In fact TextMate can be used to code in C or C++, Java (even if it lacks some useful features that are necessary do to poor language design), Perl, Python, Ruby and a lot of other languages. Moreover it can be easily extended to other languages.
The most interesting thing is that you can define macros that put inserted text in more than one place. The most simple example is with HTML. Most HTML tags are kind of <tag></tag>. With TextMate you just say insert a “tag pair” (that is to say <p></p>, since p is one of the most used tags), and the editor will insert the text, selecting the first “p”. Then you can type the correct tag (for example h3, or maybe table) and the closing tag will be updated accordingly. This makes a lot less typing: and can be used in clever ways for other languages too (think about latex environments).
The last (well not really) interesting feature is macro completions. You can easily define macros and type only a few characters, then tab complete. This is great.
The beautiful thing is that TextMate can be easily extended. There is a lot of support for many languages (unfortunately not for Prolog, and that is something I miss a lot, even not enough to write my own bundle).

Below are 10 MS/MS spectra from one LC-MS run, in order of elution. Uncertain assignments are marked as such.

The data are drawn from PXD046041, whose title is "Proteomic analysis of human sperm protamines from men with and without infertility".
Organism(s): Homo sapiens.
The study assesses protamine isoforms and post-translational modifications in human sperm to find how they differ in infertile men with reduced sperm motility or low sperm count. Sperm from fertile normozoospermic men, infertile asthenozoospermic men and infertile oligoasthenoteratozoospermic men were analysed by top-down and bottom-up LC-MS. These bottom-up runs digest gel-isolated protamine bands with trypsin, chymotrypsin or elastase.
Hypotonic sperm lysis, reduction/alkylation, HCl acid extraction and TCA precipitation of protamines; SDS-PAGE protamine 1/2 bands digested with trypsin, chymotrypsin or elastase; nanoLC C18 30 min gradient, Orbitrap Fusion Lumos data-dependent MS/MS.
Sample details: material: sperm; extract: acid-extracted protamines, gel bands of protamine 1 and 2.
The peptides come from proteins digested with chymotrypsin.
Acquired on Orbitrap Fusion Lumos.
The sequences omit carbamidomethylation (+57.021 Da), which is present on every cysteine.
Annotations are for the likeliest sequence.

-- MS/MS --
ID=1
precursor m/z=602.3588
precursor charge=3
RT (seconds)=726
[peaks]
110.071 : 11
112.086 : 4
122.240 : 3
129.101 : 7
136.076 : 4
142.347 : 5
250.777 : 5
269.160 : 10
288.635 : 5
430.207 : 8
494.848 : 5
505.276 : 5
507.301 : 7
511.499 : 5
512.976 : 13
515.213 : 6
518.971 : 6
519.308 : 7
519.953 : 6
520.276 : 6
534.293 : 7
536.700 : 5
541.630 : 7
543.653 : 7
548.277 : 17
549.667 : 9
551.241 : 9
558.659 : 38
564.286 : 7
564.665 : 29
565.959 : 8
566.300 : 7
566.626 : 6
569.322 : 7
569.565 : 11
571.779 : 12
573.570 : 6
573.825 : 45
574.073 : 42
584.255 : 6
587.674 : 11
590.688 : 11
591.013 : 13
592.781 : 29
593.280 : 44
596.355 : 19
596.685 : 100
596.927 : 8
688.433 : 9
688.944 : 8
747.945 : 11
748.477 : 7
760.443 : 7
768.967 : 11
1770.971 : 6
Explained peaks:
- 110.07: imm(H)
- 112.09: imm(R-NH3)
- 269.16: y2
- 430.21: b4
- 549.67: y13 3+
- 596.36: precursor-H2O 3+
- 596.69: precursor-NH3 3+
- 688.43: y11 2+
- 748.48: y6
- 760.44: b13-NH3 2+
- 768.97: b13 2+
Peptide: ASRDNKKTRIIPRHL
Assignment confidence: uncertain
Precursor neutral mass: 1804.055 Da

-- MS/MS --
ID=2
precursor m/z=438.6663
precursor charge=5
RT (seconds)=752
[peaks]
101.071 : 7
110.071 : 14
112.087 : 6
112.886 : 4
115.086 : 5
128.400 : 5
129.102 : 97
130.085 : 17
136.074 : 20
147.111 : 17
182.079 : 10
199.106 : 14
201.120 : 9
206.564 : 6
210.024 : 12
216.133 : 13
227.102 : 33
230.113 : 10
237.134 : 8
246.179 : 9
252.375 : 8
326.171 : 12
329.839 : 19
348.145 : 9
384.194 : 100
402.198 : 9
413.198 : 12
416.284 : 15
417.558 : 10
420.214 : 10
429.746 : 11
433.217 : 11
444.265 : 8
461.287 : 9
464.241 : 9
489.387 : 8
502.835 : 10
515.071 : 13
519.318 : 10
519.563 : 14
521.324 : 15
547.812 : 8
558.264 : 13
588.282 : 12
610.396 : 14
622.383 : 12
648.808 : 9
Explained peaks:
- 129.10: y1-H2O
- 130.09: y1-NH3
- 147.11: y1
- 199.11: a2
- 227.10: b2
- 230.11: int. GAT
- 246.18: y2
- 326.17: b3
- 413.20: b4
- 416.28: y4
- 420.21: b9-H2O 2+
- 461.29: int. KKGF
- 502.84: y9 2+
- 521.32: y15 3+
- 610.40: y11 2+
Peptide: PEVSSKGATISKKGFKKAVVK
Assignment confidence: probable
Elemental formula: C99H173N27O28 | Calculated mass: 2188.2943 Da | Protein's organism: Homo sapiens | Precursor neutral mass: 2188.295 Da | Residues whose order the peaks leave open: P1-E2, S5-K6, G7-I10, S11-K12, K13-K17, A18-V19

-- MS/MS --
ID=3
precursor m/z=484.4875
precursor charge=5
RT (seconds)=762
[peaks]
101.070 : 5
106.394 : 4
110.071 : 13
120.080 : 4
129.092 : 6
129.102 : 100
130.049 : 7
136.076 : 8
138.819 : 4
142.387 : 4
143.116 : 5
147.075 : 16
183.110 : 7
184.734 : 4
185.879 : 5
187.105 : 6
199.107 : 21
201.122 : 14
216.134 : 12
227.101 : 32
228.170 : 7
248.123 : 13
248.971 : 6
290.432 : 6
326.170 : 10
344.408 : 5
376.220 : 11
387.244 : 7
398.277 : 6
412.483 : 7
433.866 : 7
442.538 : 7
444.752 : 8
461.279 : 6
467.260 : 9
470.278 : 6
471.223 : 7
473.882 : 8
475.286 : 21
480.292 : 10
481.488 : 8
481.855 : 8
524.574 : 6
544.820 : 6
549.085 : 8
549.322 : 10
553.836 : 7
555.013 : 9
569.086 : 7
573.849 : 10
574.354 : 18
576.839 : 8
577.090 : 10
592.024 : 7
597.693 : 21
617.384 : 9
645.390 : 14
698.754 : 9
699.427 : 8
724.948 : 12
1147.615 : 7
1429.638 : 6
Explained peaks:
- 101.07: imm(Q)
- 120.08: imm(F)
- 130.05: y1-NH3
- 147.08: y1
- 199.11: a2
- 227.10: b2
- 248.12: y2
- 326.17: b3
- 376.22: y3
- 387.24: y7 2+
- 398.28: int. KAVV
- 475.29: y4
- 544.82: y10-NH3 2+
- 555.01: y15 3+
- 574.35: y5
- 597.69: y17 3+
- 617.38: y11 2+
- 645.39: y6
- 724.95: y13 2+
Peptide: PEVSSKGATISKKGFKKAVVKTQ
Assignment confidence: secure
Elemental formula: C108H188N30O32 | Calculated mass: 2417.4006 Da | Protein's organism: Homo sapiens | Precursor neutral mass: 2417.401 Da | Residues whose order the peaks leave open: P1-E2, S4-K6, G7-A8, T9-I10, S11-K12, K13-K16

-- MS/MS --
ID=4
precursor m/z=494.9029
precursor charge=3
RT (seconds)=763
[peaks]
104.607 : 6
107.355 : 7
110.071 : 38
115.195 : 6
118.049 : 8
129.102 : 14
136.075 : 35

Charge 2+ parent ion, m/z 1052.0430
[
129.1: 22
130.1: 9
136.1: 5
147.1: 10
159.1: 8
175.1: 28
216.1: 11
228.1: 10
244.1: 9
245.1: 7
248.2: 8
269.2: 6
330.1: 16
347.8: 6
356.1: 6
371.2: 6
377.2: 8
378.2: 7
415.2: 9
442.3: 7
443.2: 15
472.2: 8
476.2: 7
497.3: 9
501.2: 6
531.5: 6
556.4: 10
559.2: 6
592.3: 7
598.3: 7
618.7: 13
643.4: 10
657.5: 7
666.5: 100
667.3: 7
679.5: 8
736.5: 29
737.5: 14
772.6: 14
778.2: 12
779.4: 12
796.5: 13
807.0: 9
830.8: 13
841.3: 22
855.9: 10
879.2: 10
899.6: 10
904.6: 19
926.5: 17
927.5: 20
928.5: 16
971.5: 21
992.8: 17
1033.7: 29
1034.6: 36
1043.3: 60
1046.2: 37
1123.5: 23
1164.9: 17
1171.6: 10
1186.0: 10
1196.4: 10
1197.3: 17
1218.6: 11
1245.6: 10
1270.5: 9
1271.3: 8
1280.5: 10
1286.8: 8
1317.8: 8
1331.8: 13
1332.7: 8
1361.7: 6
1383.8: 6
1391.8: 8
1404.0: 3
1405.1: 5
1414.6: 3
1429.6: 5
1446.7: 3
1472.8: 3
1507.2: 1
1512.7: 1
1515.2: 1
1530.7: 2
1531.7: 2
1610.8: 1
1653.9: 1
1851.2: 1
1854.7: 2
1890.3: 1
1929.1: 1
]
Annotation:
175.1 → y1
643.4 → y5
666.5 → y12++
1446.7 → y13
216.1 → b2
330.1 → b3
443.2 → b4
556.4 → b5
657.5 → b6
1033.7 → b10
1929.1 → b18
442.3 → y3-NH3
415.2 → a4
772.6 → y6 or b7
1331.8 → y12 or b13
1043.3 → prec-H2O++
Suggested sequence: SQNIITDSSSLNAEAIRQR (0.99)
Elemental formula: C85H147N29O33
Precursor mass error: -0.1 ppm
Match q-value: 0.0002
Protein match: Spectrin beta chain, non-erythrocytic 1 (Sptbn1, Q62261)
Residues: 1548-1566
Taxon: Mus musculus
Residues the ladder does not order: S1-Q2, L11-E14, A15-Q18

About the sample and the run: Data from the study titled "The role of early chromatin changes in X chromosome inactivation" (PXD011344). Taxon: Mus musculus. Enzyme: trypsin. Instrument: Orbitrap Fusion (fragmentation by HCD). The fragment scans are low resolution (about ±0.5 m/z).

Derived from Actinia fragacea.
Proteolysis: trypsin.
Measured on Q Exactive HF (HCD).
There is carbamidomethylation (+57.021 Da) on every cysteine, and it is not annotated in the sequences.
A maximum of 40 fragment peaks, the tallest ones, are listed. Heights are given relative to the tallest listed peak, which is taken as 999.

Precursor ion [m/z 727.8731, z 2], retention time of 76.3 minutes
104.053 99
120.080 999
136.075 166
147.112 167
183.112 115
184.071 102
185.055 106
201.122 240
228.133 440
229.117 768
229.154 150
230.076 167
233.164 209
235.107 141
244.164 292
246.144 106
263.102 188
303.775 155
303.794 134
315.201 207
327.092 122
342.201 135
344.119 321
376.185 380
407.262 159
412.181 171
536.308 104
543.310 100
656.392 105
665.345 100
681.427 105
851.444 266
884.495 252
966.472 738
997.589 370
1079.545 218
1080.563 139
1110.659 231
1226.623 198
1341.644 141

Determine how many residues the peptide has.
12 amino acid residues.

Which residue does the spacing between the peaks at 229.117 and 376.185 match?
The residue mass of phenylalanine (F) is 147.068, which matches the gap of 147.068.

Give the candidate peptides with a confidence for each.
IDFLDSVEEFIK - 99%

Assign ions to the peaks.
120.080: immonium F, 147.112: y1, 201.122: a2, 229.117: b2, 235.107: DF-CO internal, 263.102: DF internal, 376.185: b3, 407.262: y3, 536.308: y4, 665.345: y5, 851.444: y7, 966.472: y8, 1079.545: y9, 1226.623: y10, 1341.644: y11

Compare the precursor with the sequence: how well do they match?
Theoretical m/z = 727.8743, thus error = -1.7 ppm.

TextMate has some basic project managing. It can be further extended with TmCodeBrowser.
It’s improving in this field. It can also import projects from Apple’s XCode.
To be completely sincere to manage this website I prefer BBEdit (however most “text editing” and maintenance is made with TextEdit). I miss an FTP browser (I know this is controversial and the “current” solution is to have TM interact with FTP clients, I also do this, but sometimes it is just to good to directly edit).
And remember that TextMate + BBEdit do cost less than Dreamweaver (and produce better code — of course this does not apply if you write code manually with DW, but then I think TextMate text editing facilities are just superior).